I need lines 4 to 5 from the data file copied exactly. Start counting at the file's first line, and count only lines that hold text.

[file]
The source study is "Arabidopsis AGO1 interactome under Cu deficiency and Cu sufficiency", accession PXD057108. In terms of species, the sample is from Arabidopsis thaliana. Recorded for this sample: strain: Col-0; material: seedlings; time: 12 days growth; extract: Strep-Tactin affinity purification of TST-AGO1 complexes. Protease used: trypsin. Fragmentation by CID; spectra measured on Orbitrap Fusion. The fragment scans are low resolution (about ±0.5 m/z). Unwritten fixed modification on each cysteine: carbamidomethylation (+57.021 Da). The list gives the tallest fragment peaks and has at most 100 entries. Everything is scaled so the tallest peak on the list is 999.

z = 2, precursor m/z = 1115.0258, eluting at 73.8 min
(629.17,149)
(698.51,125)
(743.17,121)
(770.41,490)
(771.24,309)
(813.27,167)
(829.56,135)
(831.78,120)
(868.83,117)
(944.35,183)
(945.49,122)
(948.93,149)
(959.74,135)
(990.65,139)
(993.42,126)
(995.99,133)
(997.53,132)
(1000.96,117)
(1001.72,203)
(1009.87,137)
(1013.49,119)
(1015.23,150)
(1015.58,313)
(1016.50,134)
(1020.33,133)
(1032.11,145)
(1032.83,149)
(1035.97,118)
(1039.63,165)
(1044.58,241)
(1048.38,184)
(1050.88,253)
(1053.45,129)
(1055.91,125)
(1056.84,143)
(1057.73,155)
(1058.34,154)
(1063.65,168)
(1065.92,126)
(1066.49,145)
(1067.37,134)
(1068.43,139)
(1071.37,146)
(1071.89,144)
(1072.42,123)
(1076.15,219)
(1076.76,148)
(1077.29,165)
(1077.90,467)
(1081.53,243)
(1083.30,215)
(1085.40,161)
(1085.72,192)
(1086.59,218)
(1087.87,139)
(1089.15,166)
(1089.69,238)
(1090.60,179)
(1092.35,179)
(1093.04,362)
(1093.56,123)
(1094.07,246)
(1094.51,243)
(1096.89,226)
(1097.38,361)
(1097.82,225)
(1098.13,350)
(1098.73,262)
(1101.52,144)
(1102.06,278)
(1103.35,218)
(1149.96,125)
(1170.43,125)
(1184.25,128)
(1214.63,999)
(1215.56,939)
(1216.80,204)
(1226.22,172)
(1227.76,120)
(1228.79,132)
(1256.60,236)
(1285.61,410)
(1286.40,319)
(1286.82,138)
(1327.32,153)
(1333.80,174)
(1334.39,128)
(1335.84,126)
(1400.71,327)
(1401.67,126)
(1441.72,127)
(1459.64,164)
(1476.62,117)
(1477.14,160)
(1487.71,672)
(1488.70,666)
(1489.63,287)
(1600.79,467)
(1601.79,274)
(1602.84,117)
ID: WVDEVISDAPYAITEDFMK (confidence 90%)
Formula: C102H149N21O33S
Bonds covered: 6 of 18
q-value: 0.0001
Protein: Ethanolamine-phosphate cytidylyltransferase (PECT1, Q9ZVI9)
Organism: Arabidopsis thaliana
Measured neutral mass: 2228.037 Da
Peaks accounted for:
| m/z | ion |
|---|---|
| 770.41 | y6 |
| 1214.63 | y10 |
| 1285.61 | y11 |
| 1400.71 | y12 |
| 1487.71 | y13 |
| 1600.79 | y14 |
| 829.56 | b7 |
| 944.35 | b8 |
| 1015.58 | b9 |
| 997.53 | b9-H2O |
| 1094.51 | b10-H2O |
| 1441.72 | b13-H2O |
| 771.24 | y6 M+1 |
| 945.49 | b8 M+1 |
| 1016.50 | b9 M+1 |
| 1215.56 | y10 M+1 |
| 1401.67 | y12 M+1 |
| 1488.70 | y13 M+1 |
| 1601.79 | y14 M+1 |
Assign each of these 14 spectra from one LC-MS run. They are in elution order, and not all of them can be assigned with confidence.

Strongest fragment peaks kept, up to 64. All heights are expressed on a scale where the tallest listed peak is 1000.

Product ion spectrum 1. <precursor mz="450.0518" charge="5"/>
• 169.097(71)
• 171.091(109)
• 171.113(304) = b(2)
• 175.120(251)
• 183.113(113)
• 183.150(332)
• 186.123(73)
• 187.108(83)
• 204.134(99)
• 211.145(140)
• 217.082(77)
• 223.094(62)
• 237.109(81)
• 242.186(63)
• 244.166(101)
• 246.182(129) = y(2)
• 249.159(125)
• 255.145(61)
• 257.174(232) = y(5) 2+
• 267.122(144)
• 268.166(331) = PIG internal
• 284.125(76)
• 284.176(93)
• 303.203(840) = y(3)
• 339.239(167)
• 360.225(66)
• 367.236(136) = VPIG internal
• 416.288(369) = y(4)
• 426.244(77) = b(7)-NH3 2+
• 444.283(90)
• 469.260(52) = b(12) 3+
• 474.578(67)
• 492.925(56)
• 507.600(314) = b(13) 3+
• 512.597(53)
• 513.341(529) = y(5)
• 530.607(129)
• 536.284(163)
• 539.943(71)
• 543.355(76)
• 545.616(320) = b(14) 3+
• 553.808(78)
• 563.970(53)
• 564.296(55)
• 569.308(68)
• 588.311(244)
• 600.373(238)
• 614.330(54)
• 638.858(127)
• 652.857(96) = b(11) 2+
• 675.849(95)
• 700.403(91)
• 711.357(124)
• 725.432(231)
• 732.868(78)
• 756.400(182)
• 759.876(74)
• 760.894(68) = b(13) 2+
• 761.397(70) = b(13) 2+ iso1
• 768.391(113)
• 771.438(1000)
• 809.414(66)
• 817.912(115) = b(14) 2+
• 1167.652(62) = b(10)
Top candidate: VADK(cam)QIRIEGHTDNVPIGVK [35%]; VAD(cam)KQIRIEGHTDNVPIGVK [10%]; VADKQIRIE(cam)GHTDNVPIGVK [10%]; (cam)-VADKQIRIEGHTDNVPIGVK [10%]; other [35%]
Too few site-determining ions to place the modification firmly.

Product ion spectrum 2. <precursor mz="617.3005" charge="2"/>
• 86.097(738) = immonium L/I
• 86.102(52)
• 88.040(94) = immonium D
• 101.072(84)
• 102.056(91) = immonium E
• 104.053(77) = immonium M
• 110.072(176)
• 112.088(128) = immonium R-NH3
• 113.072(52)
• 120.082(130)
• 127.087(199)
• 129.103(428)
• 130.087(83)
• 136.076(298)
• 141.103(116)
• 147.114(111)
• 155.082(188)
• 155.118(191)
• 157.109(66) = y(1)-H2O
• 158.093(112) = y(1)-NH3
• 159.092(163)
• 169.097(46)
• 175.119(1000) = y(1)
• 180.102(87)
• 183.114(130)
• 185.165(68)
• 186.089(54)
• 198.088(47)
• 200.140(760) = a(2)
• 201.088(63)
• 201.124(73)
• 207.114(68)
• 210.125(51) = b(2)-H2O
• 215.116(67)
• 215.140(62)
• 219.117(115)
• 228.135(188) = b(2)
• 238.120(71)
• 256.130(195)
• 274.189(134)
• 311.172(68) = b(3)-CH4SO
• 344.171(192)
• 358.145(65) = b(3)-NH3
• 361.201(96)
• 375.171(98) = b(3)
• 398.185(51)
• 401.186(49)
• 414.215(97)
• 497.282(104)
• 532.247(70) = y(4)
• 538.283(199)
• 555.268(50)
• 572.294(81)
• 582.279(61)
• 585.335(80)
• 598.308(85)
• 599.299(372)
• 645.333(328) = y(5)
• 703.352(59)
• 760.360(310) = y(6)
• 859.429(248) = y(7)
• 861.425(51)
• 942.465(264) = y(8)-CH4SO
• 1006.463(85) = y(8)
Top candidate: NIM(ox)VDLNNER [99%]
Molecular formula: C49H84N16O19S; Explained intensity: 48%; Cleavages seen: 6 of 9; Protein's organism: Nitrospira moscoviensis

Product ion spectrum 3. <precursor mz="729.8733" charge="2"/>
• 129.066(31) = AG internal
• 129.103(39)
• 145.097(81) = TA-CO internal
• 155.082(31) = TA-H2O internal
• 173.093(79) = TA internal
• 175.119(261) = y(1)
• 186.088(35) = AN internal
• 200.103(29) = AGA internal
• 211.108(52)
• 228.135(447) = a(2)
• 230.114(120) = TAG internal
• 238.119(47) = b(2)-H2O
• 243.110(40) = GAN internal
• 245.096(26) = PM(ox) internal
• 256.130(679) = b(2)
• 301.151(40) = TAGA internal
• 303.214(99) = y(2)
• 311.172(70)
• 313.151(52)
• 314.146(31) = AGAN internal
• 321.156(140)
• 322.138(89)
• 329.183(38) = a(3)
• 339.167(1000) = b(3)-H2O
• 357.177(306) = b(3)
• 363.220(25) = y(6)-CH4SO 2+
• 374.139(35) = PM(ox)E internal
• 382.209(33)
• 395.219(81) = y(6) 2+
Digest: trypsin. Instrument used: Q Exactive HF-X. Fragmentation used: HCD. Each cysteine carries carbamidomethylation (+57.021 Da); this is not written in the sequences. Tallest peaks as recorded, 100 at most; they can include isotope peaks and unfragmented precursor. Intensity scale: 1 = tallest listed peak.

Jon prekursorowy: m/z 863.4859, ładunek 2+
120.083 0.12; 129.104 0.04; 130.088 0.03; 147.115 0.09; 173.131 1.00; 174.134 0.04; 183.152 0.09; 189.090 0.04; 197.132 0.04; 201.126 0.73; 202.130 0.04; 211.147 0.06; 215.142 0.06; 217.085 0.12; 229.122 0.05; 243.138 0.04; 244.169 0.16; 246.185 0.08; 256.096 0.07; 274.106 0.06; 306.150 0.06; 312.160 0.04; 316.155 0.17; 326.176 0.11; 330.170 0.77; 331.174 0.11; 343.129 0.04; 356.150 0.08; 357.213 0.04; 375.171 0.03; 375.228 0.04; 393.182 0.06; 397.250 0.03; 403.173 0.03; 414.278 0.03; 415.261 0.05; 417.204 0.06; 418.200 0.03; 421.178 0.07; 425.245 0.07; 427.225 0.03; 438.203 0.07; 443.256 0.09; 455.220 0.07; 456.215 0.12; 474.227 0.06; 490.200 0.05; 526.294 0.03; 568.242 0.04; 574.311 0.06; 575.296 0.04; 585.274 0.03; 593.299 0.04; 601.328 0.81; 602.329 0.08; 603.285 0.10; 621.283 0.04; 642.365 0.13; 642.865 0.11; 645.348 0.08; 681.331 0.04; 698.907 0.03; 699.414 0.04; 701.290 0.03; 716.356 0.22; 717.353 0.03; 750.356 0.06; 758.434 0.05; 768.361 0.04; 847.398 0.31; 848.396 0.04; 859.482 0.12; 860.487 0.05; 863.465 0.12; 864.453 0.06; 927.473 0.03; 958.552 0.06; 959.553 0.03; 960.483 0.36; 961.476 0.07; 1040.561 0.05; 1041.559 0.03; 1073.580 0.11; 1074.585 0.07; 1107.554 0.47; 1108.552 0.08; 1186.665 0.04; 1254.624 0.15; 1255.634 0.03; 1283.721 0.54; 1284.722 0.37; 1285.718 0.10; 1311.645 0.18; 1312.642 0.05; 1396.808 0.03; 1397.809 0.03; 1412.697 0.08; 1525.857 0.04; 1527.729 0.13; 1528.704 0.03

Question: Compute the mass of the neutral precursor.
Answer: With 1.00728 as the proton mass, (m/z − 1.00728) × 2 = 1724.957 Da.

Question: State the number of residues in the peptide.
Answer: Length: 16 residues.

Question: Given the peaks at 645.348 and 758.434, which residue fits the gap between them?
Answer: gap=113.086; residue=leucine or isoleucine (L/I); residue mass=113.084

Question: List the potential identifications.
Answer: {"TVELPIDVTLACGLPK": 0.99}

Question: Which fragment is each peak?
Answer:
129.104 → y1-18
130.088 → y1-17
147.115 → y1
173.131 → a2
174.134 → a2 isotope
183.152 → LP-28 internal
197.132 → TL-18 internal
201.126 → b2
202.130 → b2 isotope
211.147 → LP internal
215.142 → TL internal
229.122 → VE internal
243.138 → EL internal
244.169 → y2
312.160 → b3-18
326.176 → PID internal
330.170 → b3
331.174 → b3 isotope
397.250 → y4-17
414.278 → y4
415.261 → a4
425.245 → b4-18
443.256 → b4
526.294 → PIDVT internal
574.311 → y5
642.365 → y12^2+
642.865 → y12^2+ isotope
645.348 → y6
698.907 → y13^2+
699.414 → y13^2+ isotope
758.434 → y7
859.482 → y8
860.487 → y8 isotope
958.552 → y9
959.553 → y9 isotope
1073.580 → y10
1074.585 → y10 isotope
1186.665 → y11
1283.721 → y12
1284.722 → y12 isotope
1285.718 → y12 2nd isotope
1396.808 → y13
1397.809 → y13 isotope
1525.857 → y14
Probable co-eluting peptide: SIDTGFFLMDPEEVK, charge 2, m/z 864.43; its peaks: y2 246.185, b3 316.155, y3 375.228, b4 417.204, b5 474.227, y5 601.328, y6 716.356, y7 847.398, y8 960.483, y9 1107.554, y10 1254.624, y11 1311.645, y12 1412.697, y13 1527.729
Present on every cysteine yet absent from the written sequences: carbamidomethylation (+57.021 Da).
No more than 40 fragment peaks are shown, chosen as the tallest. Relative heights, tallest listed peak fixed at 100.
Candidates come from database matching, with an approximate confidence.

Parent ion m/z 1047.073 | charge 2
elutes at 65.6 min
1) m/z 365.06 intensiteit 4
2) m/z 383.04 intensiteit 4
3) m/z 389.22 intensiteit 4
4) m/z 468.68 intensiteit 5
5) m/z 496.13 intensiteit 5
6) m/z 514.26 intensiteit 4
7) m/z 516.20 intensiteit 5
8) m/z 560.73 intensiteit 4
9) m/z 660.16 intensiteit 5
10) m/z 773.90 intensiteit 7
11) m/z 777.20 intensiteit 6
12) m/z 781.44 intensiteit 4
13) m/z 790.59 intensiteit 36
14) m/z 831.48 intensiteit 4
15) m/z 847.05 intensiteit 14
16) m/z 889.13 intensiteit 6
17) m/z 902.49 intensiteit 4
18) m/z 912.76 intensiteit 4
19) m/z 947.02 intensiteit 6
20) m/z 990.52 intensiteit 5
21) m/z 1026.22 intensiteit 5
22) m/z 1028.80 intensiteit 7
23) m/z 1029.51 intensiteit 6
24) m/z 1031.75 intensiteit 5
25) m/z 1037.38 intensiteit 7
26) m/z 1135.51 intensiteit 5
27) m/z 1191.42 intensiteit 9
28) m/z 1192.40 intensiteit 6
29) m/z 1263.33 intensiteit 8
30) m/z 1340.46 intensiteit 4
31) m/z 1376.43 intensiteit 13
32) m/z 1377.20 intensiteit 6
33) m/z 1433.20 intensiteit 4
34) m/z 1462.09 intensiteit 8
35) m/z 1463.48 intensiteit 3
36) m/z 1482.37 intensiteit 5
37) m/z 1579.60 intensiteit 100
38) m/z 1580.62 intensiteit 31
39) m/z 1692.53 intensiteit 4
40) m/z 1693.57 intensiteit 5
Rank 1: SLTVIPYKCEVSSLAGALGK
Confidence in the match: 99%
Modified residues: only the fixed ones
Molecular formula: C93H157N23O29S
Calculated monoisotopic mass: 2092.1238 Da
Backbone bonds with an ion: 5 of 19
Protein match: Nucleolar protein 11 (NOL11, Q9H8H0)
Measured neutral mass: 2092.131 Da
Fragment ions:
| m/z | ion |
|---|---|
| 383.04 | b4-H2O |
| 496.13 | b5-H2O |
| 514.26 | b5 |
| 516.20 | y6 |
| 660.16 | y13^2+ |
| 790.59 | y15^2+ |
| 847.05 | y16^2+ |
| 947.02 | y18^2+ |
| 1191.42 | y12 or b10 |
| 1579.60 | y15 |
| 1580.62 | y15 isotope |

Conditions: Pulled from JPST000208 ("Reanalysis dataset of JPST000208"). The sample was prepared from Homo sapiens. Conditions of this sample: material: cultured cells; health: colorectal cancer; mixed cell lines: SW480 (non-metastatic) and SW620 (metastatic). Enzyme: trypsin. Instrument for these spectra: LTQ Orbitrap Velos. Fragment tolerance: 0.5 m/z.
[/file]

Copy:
(698.51,125)
(743.17,121)